The impact of loss scars the heart and you go on living your life ’cause you’re young and have to conform and can’t fall apart and you don’t realize those wounds are still there, throbbing raw, the fibers of tissue meshing over that open gap of mess. You don’t realize you mask that pain with the alcohol thirty fucking years later, that there’s a reason why you drink until the TV and the stand it rests on becomes unhinged.

You write and write and write. For seven years, straight, you do nothing but write and you’re told your writing has no depth or meaning. You keep writing because you’re still madly and blindly driven to it despite having lost all your assets and pockets are filled with nothing but dust and lint. You’re there writing, looking up the definition of a word online, fact checking, and you read, alcoholism is a well-documented pathological reaction to unresolved grief and glance down at the billionth line you just put in black and white and Jesus, the whole goddamn story comes clear.

****************

Adanna, a journal for women, about women, printed in its October editionWhy I Love Bike Commuting in Boston.

I no longer get to play chicken with city buses living in the Metrowest.

Damn, I miss it.

My work was also published in an Anthology last month, nestled inside other essays and poems by 50-something kick-ass women writers who are still enjoying sex with others and themselves. I flew out to attend and read at the launch in Santa Barbara, but never made it due to the fires.

Pick up a copy on Amazon and read it in the bathtub.

With rose pedals. And bubbly.

Unmasked: Women Write about Sex and Intimacy After 50

Time to go to spin class to burn away the remaining excess weight.

Where’s my low-calorie Gatorade.

Write to me at lisa dot demasi at gmail.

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My Dear Friend, the Dirty

Alcohol is like love. The first kiss is magic, the second is intimate, the third is routine. After that you take the girl’s clothes off. ~ Raymond Chandler, author of the Big Sleep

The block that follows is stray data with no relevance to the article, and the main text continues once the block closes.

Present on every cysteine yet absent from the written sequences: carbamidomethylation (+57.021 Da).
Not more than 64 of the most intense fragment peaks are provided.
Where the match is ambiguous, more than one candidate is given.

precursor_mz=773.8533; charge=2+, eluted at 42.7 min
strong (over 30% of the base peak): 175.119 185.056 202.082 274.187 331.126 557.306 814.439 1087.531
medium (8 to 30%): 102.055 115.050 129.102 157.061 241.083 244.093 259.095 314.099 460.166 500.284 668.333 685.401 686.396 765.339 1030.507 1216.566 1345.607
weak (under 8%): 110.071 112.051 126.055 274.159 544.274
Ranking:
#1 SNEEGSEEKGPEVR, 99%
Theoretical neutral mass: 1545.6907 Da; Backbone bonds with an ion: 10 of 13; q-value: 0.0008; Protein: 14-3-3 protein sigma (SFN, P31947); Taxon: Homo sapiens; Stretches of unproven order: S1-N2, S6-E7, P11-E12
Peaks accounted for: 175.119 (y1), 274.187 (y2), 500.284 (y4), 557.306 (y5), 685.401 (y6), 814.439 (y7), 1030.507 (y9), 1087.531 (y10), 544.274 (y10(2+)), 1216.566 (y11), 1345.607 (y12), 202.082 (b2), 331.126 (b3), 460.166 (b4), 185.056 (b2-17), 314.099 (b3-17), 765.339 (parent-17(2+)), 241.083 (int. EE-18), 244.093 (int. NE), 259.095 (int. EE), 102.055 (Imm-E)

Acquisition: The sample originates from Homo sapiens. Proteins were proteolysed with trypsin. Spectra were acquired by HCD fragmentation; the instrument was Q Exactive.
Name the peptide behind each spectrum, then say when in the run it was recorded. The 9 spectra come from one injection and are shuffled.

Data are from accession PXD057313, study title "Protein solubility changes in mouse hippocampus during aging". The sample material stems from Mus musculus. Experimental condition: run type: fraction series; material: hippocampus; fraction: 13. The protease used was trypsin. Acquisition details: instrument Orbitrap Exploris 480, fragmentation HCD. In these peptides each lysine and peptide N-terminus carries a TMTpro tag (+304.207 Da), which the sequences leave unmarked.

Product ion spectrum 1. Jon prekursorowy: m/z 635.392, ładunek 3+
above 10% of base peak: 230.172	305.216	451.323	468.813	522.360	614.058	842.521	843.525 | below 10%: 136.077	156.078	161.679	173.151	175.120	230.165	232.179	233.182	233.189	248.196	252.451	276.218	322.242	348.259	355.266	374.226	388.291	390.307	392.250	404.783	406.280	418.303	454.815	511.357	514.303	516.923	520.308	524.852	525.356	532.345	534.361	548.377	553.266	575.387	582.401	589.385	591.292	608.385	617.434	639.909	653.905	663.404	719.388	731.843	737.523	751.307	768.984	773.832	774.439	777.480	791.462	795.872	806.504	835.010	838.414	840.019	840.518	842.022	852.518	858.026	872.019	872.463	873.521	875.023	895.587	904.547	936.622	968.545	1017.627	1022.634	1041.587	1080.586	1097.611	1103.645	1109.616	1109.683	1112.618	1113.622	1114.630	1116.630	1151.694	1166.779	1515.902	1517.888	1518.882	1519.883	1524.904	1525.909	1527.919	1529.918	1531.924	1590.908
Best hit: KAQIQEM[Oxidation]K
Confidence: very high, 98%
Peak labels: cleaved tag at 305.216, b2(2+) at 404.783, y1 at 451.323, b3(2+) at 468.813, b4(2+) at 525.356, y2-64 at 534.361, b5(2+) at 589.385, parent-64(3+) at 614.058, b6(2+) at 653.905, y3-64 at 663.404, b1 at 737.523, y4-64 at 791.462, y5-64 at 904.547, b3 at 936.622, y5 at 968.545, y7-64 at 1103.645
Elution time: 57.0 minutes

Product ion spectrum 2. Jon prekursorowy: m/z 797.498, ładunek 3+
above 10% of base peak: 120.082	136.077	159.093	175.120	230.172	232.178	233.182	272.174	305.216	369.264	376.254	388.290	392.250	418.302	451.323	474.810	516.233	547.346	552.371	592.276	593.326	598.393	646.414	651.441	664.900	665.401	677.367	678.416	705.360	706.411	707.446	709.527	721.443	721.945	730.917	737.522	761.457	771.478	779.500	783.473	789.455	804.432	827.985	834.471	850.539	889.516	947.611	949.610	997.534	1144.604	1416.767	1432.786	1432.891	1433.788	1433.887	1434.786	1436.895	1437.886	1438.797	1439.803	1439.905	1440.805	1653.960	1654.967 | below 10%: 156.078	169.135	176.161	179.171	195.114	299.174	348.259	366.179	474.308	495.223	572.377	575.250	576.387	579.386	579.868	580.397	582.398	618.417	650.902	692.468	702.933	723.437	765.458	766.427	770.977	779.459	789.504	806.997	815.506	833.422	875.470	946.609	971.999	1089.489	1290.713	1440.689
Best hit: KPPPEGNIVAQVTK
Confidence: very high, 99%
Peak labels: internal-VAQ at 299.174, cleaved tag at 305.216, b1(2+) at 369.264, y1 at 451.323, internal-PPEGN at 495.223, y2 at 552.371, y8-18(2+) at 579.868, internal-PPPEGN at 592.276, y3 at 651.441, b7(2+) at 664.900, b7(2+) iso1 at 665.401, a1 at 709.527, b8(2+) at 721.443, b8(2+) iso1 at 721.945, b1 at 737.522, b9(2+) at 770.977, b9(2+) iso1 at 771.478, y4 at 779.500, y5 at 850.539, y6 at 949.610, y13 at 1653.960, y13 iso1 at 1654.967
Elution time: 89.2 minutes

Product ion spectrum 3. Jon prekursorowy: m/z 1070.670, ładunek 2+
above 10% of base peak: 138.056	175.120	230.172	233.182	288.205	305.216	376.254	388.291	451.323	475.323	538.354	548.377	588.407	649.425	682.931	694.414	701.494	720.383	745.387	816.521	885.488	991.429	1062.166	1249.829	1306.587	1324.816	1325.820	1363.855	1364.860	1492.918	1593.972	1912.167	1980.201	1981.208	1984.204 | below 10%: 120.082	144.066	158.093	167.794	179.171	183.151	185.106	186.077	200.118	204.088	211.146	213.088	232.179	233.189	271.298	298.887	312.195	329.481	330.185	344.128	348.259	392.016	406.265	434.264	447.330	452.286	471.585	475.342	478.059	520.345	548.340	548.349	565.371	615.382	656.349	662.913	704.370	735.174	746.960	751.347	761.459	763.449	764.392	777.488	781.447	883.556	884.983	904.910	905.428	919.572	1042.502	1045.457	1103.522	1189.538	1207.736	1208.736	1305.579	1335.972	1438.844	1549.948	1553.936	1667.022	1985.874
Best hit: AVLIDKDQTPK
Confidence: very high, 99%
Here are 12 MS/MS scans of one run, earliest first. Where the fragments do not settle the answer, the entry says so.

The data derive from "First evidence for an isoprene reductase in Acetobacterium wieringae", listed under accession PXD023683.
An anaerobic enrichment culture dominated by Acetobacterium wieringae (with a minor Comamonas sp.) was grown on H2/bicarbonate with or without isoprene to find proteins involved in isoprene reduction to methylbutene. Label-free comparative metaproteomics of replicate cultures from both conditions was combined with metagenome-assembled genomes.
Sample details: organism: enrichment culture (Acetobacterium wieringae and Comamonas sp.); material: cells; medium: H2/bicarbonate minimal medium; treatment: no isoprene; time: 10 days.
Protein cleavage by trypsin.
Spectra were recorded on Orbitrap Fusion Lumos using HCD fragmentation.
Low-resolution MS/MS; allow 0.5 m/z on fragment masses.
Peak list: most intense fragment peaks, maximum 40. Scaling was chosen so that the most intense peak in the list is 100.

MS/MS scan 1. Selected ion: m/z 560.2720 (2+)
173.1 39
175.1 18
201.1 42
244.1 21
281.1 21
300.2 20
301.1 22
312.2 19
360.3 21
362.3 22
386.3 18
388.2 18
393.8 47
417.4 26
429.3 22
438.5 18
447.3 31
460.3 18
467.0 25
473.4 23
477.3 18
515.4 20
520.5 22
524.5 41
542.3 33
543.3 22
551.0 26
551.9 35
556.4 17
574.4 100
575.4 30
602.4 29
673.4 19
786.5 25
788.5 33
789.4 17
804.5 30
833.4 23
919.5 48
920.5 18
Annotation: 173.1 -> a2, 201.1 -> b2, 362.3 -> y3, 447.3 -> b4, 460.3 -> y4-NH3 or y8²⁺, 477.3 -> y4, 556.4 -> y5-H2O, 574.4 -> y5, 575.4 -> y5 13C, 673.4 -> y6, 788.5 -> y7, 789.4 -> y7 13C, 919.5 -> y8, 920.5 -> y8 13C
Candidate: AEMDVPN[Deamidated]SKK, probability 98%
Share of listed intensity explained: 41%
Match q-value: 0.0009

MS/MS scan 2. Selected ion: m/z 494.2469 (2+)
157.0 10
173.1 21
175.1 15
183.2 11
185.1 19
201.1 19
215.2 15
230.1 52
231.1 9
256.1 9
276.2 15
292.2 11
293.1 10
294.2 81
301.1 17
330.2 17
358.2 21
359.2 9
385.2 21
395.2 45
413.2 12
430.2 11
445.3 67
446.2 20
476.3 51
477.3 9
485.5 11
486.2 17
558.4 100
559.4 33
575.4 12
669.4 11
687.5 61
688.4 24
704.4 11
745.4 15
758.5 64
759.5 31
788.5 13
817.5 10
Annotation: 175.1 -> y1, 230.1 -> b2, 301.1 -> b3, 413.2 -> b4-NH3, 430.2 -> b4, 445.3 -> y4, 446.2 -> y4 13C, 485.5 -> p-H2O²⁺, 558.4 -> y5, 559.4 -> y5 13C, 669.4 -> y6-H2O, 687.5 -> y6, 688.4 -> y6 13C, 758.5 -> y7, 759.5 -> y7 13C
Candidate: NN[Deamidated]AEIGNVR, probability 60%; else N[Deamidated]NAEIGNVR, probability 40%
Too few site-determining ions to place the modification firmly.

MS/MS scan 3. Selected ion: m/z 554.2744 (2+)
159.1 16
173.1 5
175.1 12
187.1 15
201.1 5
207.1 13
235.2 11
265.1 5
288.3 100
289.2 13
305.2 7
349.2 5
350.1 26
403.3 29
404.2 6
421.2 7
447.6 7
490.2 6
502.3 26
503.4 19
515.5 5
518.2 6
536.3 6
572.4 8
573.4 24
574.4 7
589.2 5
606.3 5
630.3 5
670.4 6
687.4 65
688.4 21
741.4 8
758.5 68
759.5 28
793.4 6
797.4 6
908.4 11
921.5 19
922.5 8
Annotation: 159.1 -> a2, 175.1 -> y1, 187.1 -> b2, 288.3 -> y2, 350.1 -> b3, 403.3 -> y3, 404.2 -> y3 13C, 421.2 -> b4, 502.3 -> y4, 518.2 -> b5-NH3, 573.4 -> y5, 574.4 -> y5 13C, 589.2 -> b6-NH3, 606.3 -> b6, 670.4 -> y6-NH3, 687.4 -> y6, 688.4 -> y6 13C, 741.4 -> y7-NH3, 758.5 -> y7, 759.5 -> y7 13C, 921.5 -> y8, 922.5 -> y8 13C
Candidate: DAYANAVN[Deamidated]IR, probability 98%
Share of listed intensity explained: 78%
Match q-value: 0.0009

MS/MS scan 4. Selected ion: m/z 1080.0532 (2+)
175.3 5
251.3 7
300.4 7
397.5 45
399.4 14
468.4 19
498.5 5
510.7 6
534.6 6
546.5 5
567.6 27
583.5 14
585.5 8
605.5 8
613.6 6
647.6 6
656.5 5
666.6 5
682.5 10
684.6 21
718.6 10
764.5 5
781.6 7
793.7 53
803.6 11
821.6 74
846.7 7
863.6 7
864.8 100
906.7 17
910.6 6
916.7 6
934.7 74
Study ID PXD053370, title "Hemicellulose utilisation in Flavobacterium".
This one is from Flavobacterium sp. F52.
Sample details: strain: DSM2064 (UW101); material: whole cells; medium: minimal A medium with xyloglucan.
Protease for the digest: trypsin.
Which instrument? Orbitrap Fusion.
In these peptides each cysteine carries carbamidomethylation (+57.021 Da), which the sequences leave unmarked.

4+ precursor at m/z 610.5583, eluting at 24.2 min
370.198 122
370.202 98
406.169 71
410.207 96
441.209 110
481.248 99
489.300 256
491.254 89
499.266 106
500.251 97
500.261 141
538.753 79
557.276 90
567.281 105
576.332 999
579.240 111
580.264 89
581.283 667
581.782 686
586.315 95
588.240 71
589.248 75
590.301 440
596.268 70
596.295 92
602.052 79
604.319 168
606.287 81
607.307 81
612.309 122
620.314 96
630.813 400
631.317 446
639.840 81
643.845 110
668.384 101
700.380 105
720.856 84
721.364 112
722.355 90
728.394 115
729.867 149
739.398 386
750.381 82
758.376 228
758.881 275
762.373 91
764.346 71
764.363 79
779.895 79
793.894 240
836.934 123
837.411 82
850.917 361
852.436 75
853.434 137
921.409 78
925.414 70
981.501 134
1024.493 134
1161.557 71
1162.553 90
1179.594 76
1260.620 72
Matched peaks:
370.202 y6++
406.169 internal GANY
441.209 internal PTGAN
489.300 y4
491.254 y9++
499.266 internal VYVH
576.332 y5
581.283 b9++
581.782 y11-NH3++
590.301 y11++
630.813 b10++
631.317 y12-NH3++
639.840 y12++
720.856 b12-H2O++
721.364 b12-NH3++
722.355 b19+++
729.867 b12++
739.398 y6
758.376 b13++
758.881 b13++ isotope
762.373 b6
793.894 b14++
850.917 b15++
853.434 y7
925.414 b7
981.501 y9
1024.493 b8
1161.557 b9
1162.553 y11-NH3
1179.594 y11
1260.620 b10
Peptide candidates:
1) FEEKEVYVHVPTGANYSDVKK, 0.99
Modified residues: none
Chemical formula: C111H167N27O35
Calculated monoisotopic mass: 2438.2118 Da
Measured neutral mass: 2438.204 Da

The bliss in that first taste soothes my soul.

It’s six ounces of Ketel One vodka with a dribble of brine. Not the nasty liquid that comes out of an olive jar, but twice filtered brine from premium olives. This subtle saltiness takes the bite of the vodka down just a notch to pleasurable, an inviting clean crispness that sterilizes my insides and satisfies the palette like nothing else.

This drink and the art in making it is what symbolize the end of an arduous day, or not so arduous, a ritual nonetheless.

It’s a beautiful thing, the vodka martini. Even the word vodka sounds terribly exotic, so undeniably Russian. I’m wearing a sable hat, standing amid the tundra, my breath streaming before me in smoky condensation as I set my implements about—the cocktail shaker, ice, olives, pick, the 1.75-liter bottle that takes the support of my two hands to pour it.

How is it that I came to drinking dirty martinis? Gradually so clean one can no longer detect the color of the brine?

It stemmed from a stretch of unbearable time when I had been writing for seven years without any validation, an ounce of fruition.

I’d bleed all day long over the page, feel isolated long having abandoned my corporate career, determined to make something of myself writing. What I found in my dear friend, the dirty, was a form of self-medication—a crutch, a reward—the delightful anesthesia that numbed the anxiety of feeling like a failure, the taking of a wrong turn.

“Alcohol is the anesthesia by which we endure the operation of life.” ~ George Bernard Shaw